Living the arts in Bingham Hall
February 18, 2010 By Leigh Ivey
also co-founded last term's Black Box Night, where she was one
of the performers.
Cellist Danny Walton '11 (above, during Black Box Night) lived
in the Art House last term, a place Becca Finney calls a “space
where artists of different disciplines can live together and inspire
At Centre College, creativity runs rampant. And one residence hall in particular serves as a kind of ground zero for students with creative passions: Bingham Hall.
Called “the Art House,” one and half hall of the building are home to students with deep interest in the arts, be it theater, music, dance or other creative disciplines.
“We're an assorted bunch here at the Art House,” David Winningham '11 of San Antonio, Texas, says. “Currently, while I'm sitting in the second floor lobby, two residents are completing music history assignments and impersonating their professor with Irish accents. Two others are talking about differential equations and quiz bowl tournaments. On the first floor, a group is watching pairs figure skating and making cookies. These activities aren't unusual here in Bingham.”
Winningham, along with Becca Finney '11 of Versailles, Ky., is responsible for the founding of the Art House, which was inspired by an open Black Box Night they organized last fall.
“Becca and I organized an evening where all of Centre’s artists could showcase their work,” Winningham says. “The walls of the Black Box were decorated with student artwork, and we entertained each other with monologues, arias and short stories. The feeling in the room that night was electric.”
Hoping to create a residence hall where that feeling was continually present, the pair formed the idea for the Art House, “a place for everyone and where inspiration is on tap,” Winningham says.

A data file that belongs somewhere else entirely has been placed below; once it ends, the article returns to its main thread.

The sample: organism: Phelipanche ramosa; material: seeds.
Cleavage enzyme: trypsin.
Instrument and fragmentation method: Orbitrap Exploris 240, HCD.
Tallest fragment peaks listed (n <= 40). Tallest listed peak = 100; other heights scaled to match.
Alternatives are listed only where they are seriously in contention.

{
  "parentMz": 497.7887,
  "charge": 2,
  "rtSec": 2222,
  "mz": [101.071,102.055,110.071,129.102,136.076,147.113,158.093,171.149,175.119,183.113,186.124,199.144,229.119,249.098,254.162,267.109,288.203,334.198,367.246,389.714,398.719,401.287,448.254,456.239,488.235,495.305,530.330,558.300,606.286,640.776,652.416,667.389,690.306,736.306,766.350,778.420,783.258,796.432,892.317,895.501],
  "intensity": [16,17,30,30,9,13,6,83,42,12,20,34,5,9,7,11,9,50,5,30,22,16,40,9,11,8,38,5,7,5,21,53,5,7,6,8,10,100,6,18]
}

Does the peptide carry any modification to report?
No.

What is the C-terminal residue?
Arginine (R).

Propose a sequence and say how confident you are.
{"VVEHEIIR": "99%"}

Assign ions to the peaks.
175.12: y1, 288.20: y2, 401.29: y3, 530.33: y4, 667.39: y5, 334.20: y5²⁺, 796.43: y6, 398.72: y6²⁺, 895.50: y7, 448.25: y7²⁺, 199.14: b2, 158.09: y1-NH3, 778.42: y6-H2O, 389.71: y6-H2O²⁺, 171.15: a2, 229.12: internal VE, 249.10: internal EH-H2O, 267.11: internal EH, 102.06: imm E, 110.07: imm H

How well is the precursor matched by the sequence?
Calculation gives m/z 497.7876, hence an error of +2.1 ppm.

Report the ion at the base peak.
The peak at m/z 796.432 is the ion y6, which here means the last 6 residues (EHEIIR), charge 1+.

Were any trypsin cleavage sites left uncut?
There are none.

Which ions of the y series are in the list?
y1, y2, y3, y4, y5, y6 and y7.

Finney adds that their noticing that the Centre art community was “rather fractured” also led to the creation of the Art House. “The visual art students 'live' in the Art Barn [formally known as the Jones Visual Arts Center], the drama students spend their time of the fifth floor of Grant, the music majors in the basement of Grant, and so on.”
As a result, she says, “No one got a lot of interaction with artists from other disciplines; everyone was stuck in their own worlds. We wanted to create a communal space where artists of different disciplines could live together and inspire one another.”
The Art House isn't “an elitist art society,” however—in fact, it's just the opposite, Finney says.
“We've got a fairly eclectic group of people living here, which is refreshing,” she says. “We have representatives from sororities and fraternities, sophomores and seniors, biology and philosophy majors. The only major thread holding us all together is some sort of participation or appreciation for the arts.”
Living together with fellow supporters of the arts had led to an intimate setting that all residents in the Art House enjoy.
“I enjoy the sense of community that the Art House shares,” Winningham says. “And the House serves as a kind of headquarters. The residents of the Art House do really interesting things on campus. Living together has allowed us to easily share and support one another in these endeavors.”
Finney explains how this engagement and support comes “by attending plays, galleries and concerts, as well as challenging each other with talks that last till three a.m.”
And though Winningham and Finney agree that the Art House has been a success, they hope to expand to provide even more creative outlets for the Centre community.
“Since this is our first year, we've had a lot of organizing and mobilizing to do,” Finney says. “As a result, we haven't gotten to expand on a campus-wide scale as much as originally planned. We did host a couple of successful events last semester that were open to the whole campus, and this spring we have famous slam poet Buddy Wakefield coming to perform. And we're absolutely going to do more. Just wait!”